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Wednesday, September 20

Brookdale Newsroom

Brookdale Student Awarded First Ever Cybersecurity Scholarship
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Second-year computer science major Michael Giacona has joined an elite group of community college students from across the country this year as a new member of the National Science Foundation‘s (NSF) Scholarships for Service (SFS) program. Giacona, 19, will receive a full-ride scholarship for his final year at Brookdale, along with a $22,500 stipend and an allowance of up to $9,000 for books, health care expenses and professional development services.

If he successfully completes the program, Giacona will be eligible to receive a full-ride scholarship at one of the region’s top technological universities, along with an additional stipend of $22,500 and a high-level internship as he works to complete his bachelor’s degree. After graduation, he will be able to begin his career as a cybersecurity professional with the federal government.

The SFS program, hosted in New Jersey by the Stevens Institute of Technology, is designed to encourage students to pursue careers in cybersecurity and help recruit the nation’s best and brightest computer science graduates to work as cybersecurity professionals for federal agencies.

“These agencies project that they will need to fill roughly 30,000 positions in that sector, and there simply aren’t enough qualified people,” said Brookdale engineering and technology professor Michael Qaissaunee, who is a serving as a campus mentor to Giacona. “That’s why Congress and the NSF are putting so much into this program.”

Giacona, of Manalapan, was selected from among dozens of applicants at Brookdale, each of whom had a 3.5 GPA and were beginning their second year at the college. A volunteer firefighter and a lieutenant with the Manalapan Township Police Explorers, Giacona said he applied for the program in hopes that he could combine his passions for public service with his long-standing interest in computer science.

“It’s a tremendous opportunity, both financially and professionally,” he said. “Obviously the scholarship and the stipend are huge – they will allow me to concentrate on my education and do the best I can while in school. But the work after school is really going to be interesting. To get a career in that field, especially in cybersecurity, would be very exciting for me.”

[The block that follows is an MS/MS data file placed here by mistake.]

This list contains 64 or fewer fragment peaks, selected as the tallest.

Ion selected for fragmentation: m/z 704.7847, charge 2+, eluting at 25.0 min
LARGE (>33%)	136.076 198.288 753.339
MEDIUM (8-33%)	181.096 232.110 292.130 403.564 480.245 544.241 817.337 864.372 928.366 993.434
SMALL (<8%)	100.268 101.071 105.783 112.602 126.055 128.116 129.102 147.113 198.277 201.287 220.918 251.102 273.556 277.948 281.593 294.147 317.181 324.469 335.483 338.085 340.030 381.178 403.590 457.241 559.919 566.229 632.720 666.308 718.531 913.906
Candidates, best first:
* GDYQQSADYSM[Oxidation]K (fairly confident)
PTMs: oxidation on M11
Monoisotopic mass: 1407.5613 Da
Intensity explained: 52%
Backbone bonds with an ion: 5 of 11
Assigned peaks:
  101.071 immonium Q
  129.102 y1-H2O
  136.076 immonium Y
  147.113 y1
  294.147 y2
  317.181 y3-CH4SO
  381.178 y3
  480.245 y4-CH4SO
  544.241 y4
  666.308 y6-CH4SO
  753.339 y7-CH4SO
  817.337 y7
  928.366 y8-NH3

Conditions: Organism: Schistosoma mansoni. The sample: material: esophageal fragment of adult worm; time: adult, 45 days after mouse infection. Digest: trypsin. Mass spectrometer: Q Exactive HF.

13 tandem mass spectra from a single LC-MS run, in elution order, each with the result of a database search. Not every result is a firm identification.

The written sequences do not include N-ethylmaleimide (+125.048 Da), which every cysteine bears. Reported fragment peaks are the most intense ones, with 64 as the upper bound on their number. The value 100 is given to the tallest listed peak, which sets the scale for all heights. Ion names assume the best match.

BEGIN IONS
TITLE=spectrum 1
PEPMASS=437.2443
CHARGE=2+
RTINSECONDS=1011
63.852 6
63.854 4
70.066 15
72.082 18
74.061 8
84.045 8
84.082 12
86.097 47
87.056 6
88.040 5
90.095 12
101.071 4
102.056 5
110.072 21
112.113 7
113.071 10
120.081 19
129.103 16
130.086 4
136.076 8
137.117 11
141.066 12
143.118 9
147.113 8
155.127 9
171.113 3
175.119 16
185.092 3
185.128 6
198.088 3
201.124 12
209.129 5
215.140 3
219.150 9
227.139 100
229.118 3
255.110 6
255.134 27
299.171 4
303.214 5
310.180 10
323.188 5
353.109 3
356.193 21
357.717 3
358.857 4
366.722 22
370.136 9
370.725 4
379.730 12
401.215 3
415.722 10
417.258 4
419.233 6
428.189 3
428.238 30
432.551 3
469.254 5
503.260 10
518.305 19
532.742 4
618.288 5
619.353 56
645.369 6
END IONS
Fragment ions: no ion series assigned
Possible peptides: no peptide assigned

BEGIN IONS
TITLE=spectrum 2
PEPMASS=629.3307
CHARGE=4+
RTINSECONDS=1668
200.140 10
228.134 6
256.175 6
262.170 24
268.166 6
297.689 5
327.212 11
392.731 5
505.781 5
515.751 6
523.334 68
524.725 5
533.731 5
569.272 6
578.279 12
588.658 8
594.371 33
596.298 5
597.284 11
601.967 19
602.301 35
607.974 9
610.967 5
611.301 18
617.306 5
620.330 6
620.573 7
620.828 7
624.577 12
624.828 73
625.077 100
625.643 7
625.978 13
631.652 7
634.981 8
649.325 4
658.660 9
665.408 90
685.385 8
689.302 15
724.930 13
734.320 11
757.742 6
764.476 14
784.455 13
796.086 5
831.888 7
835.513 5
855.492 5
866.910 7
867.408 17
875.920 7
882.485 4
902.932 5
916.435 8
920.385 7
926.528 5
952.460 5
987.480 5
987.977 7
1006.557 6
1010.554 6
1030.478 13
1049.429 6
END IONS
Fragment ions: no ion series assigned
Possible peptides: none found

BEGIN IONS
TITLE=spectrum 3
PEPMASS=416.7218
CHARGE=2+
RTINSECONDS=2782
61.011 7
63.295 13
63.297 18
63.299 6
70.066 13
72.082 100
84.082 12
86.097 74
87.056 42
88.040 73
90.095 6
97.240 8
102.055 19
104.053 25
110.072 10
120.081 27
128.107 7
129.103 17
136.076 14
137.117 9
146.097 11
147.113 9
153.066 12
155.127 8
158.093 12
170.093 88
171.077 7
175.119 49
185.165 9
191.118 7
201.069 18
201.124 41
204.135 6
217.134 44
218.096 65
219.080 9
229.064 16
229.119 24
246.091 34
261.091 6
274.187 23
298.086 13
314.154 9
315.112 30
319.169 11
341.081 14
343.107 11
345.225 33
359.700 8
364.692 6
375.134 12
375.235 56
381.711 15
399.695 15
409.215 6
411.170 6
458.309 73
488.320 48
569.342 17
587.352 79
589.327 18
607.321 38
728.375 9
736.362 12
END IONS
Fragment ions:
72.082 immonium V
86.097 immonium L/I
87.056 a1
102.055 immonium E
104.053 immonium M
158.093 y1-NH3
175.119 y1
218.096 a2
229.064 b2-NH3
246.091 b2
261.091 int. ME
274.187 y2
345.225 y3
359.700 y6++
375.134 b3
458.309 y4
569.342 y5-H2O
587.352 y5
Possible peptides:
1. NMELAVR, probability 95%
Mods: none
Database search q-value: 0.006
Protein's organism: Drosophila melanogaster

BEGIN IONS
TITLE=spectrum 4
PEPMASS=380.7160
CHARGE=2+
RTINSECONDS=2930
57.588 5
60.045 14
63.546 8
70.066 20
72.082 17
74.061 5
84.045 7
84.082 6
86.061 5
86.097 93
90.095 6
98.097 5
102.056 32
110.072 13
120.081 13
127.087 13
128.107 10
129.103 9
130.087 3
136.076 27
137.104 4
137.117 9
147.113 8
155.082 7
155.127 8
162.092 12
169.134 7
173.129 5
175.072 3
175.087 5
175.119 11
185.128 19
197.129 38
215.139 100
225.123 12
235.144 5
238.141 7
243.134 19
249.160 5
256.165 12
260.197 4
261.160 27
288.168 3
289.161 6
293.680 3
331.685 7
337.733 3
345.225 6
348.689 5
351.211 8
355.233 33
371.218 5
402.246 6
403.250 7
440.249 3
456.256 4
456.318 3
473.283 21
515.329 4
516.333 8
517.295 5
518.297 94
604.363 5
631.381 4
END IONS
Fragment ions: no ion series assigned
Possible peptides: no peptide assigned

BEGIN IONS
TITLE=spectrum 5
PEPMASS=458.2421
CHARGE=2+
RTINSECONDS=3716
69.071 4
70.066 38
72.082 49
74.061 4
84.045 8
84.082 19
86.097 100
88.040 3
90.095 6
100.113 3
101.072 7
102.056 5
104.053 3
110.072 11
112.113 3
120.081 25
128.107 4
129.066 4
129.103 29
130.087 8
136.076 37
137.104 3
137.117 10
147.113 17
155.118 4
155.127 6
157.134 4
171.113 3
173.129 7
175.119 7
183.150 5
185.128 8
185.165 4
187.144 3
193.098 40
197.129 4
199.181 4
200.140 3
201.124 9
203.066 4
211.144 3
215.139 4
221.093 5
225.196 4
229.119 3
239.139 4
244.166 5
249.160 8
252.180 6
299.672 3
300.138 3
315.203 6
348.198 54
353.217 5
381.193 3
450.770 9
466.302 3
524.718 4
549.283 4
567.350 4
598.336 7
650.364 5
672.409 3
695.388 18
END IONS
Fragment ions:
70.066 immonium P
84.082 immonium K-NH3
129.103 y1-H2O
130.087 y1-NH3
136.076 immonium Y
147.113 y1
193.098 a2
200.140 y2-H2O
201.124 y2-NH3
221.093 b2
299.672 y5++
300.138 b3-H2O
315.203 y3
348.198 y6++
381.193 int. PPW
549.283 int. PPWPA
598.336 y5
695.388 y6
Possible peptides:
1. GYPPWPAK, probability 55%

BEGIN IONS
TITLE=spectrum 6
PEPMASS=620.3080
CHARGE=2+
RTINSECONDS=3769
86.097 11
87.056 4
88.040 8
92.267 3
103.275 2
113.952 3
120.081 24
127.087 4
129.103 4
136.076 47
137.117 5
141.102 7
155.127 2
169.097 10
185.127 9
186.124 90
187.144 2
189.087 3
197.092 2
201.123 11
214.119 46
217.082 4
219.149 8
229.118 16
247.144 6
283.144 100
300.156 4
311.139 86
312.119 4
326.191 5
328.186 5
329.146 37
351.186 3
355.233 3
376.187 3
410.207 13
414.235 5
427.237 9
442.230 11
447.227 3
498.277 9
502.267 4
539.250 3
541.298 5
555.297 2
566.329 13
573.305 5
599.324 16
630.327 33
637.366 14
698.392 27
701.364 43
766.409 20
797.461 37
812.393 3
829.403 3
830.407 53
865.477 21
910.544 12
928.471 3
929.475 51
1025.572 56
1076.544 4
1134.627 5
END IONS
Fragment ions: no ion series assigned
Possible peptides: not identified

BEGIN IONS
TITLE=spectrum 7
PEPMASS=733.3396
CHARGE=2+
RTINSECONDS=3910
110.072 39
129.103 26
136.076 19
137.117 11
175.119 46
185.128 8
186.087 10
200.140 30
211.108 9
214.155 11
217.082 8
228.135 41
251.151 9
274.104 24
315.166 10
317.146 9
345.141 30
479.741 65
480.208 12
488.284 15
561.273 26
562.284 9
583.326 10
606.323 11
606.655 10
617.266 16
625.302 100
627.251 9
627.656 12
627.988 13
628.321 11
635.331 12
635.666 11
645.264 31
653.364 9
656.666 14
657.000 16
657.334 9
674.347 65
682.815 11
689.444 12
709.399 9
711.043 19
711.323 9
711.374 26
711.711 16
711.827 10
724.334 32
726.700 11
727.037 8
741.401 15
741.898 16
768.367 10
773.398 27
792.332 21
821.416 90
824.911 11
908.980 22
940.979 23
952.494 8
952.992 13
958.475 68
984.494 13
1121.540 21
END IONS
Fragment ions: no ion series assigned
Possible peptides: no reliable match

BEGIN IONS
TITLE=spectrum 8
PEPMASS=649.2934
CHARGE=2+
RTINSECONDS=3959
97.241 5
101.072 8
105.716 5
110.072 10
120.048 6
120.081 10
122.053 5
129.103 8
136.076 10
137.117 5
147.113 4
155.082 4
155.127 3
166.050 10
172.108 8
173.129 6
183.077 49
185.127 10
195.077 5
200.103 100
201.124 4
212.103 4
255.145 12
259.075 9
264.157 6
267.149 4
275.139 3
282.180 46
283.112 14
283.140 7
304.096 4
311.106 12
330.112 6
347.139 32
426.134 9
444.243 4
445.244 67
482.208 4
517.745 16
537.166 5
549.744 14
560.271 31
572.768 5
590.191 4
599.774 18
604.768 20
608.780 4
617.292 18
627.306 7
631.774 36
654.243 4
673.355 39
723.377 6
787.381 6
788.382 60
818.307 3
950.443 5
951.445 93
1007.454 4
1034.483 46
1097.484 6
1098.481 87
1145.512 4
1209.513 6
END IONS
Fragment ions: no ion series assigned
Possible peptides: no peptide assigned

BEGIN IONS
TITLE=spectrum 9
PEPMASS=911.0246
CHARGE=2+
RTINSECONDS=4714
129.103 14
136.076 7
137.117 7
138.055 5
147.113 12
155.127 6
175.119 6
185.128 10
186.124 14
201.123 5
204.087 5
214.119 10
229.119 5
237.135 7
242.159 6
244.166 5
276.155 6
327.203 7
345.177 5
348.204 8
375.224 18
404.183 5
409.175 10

After submitting an extensive application – including two letters of recommendation – Giacona was invited to meet with Stevens’ SFS principal investigator Susanne Wetzel this fall, along with a dedicated university mentor and representatives from Stevens’ Transfer Student Association. Throughout this year, Giacona will complete 34 degree credits at Brookdale while working with Qaissaunee on an independent study course in cybersecurity fundamentals.

The two also plan to attend a cybersecurity job fair in Washington D.C. this winter. By graduation, Giacona hopes to build a college transcript that will allow him to transfer to Stevens, one of the most highly regarded technological institutions in the region. If accepted, he will receive free tuition, a stipend and an annual allowance at Stevens, along with dedicated academic support and assistance in landing a prestigious internship prior to his senior year.

After graduation, Giacona will go to work as a cybersecurity professional for the federal government, spending at least three years defending the nation from hackers, identity thieves and other digital threats.

“It’s a big commitment, but that doesn’t bother me at all,” said Giacona. “I really enjoy coming to school and learning about computers. The prospect of graduating debt-free with the experience I need to start a rewarding career, that’s huge.”

Qaissaunee said the SFS program will continue in the 2017-18 school year, with at least one Brookdale student being selected to follow in Giacona’s footsteps.

“It’s a very rigorous program, but the Stevens name carries a lot of weight in terms of employment,” he said. “The NSF wants 100 percent job placement out of this program…. It’s a very rare opportunity, because there are not a lot of schools in the country that have these kind of grants. There really is no downside.”

Click here to learn more about the Brookdale/Stevens Scholarships for Service program.

Learn more about Brookdale’s computer science program here

[Pictured: Michael Qaissaunee (left), Michael Giacona]